It was only when I looked back on this that I saw how Talikae’s path served as a mirror to Belarrin’s.  Both of them begin “Tears from Iron” as slaves who aren’t aware of their own captivity.  Over the course of the novel, they begin to question that alleged truth, and each realizes it for the lie that it is.  This path is also shared with Hirnid and, to a lesser degree, Bridionis because he only sees the truth in the final moment of his life.  Yet what is interesting to me about Talikae (and Hirnid as well), is that she didn’t have to be pushed and pulled along the path to truth like Belarrin.  She observed and listened.  In the end, she wasn’t changed from any great philosophical revelation or after having some mathematical proof laid before her.  She changed because of what she saw in others.  For Hirnid, it was the compassion and courage of Chostir along with his great respect for Belarrin himself that stood in stark contrast to Arcomin.  For Talikae, it was the kindness of Ninanna and Belarrin in contrast to the murderous indifference of Kayrstana and the other Syraestari.  I think this speaks to a fundamental truth of the human condition.  Very rarely do we believe something because of rational proofs.  We believe because of feelings and observations.  It is behaviors like kindness, generosity, humility, trustworthiness, and selflessness that sway us while cruelty, greed, pride, unreliability, and selfishness turn us away.

I’m tempted to end this article with that concluding thought, but to do so ignores a critical final question.  It is a question for which I lack a perfect answer, even as I know it is as it should be.

Why did Talikae have to die?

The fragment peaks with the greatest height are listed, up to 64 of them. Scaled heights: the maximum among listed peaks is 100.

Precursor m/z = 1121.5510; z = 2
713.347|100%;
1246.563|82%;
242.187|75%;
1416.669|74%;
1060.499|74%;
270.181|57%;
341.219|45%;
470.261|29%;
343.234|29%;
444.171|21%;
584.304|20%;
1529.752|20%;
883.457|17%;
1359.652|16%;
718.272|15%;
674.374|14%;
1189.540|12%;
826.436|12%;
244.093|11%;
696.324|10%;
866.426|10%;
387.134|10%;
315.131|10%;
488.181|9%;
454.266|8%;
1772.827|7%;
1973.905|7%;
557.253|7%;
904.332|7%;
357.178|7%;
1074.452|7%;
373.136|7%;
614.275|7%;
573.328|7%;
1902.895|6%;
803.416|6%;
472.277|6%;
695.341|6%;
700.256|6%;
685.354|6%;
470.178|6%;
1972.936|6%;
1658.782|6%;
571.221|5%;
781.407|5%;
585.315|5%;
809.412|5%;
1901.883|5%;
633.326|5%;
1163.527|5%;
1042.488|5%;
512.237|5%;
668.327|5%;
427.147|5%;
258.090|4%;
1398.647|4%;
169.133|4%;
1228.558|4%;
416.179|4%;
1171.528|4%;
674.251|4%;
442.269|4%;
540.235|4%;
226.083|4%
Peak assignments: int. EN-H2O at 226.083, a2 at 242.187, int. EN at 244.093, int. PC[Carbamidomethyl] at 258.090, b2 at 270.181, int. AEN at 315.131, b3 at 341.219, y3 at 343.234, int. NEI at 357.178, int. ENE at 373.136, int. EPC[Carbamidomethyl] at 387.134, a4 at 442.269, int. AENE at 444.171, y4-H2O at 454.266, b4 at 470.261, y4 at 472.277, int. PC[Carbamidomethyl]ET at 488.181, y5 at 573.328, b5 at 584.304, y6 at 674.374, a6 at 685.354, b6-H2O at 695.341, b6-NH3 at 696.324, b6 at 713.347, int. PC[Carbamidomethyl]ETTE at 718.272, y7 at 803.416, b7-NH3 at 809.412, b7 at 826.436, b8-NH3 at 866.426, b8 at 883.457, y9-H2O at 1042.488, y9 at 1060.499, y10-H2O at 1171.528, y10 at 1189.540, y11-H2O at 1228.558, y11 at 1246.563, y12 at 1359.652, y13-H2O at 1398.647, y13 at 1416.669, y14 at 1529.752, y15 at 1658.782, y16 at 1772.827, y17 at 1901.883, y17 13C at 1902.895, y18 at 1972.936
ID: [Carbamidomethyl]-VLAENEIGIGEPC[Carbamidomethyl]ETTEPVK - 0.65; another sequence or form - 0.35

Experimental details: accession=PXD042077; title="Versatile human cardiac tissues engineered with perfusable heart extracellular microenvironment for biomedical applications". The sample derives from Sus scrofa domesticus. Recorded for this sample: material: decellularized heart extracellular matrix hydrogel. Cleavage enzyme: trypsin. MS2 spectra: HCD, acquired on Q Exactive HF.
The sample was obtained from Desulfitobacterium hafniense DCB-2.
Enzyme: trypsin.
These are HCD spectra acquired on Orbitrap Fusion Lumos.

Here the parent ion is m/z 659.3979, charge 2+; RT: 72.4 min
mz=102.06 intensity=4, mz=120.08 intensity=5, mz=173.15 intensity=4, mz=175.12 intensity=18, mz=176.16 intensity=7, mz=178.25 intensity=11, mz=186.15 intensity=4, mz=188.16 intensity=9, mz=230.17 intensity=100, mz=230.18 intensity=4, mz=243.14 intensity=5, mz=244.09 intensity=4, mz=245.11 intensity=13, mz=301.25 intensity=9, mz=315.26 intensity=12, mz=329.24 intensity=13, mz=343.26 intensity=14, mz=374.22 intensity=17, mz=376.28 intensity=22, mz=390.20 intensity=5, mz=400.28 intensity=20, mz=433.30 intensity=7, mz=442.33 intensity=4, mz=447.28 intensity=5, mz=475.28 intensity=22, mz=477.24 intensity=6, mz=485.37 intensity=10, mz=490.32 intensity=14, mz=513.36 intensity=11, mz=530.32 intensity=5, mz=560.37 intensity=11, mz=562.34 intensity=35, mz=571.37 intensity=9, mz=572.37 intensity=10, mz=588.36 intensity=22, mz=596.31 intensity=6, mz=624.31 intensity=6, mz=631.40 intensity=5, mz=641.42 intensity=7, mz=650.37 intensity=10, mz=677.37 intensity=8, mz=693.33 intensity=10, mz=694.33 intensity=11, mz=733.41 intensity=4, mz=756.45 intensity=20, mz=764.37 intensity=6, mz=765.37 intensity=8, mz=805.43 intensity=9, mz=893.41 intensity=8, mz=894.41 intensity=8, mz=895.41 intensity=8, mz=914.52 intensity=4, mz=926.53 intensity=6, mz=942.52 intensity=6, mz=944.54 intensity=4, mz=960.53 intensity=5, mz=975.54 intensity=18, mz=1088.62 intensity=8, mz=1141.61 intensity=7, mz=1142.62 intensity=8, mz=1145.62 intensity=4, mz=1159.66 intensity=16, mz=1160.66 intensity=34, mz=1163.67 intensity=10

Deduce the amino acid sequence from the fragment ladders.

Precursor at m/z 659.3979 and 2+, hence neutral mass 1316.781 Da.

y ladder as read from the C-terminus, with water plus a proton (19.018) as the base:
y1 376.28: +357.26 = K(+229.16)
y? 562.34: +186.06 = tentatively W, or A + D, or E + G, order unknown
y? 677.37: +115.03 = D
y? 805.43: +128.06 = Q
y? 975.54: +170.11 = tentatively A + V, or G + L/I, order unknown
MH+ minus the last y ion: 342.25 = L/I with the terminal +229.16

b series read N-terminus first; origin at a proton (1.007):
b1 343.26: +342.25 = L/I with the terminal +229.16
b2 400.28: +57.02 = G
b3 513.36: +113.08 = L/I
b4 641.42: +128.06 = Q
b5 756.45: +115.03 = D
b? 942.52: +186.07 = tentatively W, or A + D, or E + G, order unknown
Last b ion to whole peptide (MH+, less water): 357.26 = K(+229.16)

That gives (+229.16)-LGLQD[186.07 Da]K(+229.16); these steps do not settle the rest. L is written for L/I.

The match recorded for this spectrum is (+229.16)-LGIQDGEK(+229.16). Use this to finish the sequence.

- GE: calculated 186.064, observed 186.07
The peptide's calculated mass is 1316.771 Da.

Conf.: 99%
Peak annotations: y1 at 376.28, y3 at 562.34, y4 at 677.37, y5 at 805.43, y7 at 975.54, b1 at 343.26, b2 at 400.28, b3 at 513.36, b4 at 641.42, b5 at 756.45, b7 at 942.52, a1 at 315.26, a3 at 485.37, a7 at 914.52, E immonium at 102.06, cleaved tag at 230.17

In the early draft where she attacked Kayrstana, Talikae survived and marched off happily into her beloved forest along with the Scions.  But once I changed her role to freed Belarrin, her life became forfeit.  Why?  I think the simplest answer is that there is always a price for victory.  In the end, good triumphs over evil, but not without tragedy and sorrow.  Talikae’s is the quintessential heroic sacrifice.  As I’ve mentioned in the past, I wasn’t sure if Belarrin was going to die at the end of the story or not.  He certainly deserved to die for his many heinous crimes.  But once I decided that he had to live, someone else had to pay the price for him.  That person was Talikae.  I say again that there must be that price.  Otherwise I’m telling a story of rainbows and unicorns devoid of the hard truths of human existence.

Another way to look at this is from the perspective of what comes after.  Obviously, the full impact of Talikae’s sacrifice isn’t seen in the pages of the story because “Tears from Iron” wraps up very quickly after the climactic battle ends.  But one of the things that makes a story more real is the belief in the reader that the characters are alive and real in their imaginations.  Part of accepting this is the ‘shared belief’ that the characters continue to live after the last page.  This is the fundamental truth behind that cliché of closing lines “and they lived happily ever after.”  It is the reason why we yearn for epilogues.  In this, the importance of Talikae’s death lies in what it means for Belarrin and Ninanna after the story.

Though the exact impact can’t be known for sure, we have clues.  For example, despite his weariness, Belarrin carries Talikae from the battlefield.  Later, Ninanna takes up that burden.  This is a mark of their sorrow and an acknowledgement of the importance she played in both their lives after but a few short encounters.  If Talikae had survived and walked out on her own, she would’ve become just another face amid the mass of survivors.  But by dying, she became a symbol.  She is a martyr, a sacrifice for both Belarrin and Ninanna.  Yet while she is a martyr, she didn’t become a symbol of hate in her death any more than in her life.  She isn’t about the cruelty of the oppressive Syraestari empire and its indifference to human suffering.  On the contrary, she is a reminder of selfless sacrifice and love.  She is a reminder of the imperfections in Belarrin and Ninanna that meant they couldn’t save her.  She is a symbol of those greatest traits we see in our true heroes:  kindness, humility, and grace.  In this, we can hope that as Belarrin and Ninanna face new challenges in the wilds north of the Kayrstaran Empire, they are reminded and inspired by such a woman to become both stronger and better for her example.